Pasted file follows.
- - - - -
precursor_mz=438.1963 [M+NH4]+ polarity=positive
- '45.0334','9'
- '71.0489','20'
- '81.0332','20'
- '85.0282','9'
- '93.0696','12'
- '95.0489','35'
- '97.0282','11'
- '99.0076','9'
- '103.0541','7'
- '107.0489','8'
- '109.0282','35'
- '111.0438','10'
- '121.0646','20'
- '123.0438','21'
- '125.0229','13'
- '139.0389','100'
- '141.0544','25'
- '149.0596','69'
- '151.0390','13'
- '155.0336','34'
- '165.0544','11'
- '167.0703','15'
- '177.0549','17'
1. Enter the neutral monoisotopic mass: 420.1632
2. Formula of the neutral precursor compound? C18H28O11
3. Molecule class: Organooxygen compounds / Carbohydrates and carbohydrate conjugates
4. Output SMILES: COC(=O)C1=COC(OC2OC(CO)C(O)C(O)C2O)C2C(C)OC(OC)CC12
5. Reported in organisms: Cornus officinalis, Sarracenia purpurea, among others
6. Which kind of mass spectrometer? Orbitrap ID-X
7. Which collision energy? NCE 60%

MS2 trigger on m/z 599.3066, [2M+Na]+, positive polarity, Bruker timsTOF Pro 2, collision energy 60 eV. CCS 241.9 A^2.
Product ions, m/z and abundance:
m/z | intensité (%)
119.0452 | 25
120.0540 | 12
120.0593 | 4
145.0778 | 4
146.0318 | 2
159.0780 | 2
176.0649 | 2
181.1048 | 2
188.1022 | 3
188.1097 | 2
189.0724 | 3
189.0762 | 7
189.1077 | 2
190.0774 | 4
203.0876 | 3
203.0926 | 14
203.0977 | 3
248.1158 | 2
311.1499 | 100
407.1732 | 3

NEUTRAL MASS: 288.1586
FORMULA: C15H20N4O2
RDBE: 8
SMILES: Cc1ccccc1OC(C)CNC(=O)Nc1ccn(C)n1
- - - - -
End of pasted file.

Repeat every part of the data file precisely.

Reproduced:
precursor_mz=438.1963 [M+NH4]+ polarity=positive
- '45.0334','9'
- '71.0489','20'
- '81.0332','20'
- '85.0282','9'
- '93.0696','12'
- '95.0489','35'
- '97.0282','11'
- '99.0076','9'
- '103.0541','7'
- '107.0489','8'
- '109.0282','35'
- '111.0438','10'
- '121.0646','20'
- '123.0438','21'
- '125.0229','13'
- '139.0389','100'
- '141.0544','25'
- '149.0596','69'
- '151.0390','13'
- '155.0336','34'
- '165.0544','11'
- '167.0703','15'
- '177.0549','17'
1. Enter the neutral monoisotopic mass: 420.1632
2. Formula of the neutral precursor compound? C18H28O11
3. Molecule class: Organooxygen compounds / Carbohydrates and carbohydrate conjugates
4. Output SMILES: COC(=O)C1=COC(OC2OC(CO)C(O)C(O)C2O)C2C(C)OC(OC)CC12
5. Reported in organisms: Cornus officinalis, Sarracenia purpurea, among others
6. Which kind of mass spectrometer? Orbitrap ID-X
7. Which collision energy? NCE 60%

MS2 trigger on m/z 599.3066, [2M+Na]+, positive polarity, Bruker timsTOF Pro 2, collision energy 60 eV. CCS 241.9 A^2.
Product ions, m/z and abundance:
m/z | intensité (%)
119.0452 | 25
120.0540 | 12
120.0593 | 4
145.0778 | 4
146.0318 | 2
159.0780 | 2
176.0649 | 2
181.1048 | 2
188.1022 | 3
188.1097 | 2
189.0724 | 3
189.0762 | 7
189.1077 | 2
190.0774 | 4
203.0876 | 3
203.0926 | 14
203.0977 | 3
248.1158 | 2
311.1499 | 100
407.1732 | 3

NEUTRAL MASS: 288.1586
FORMULA: C15H20N4O2
RDBE: 8
SMILES: Cc1ccccc1OC(C)CNC(=O)Nc1ccn(C)n1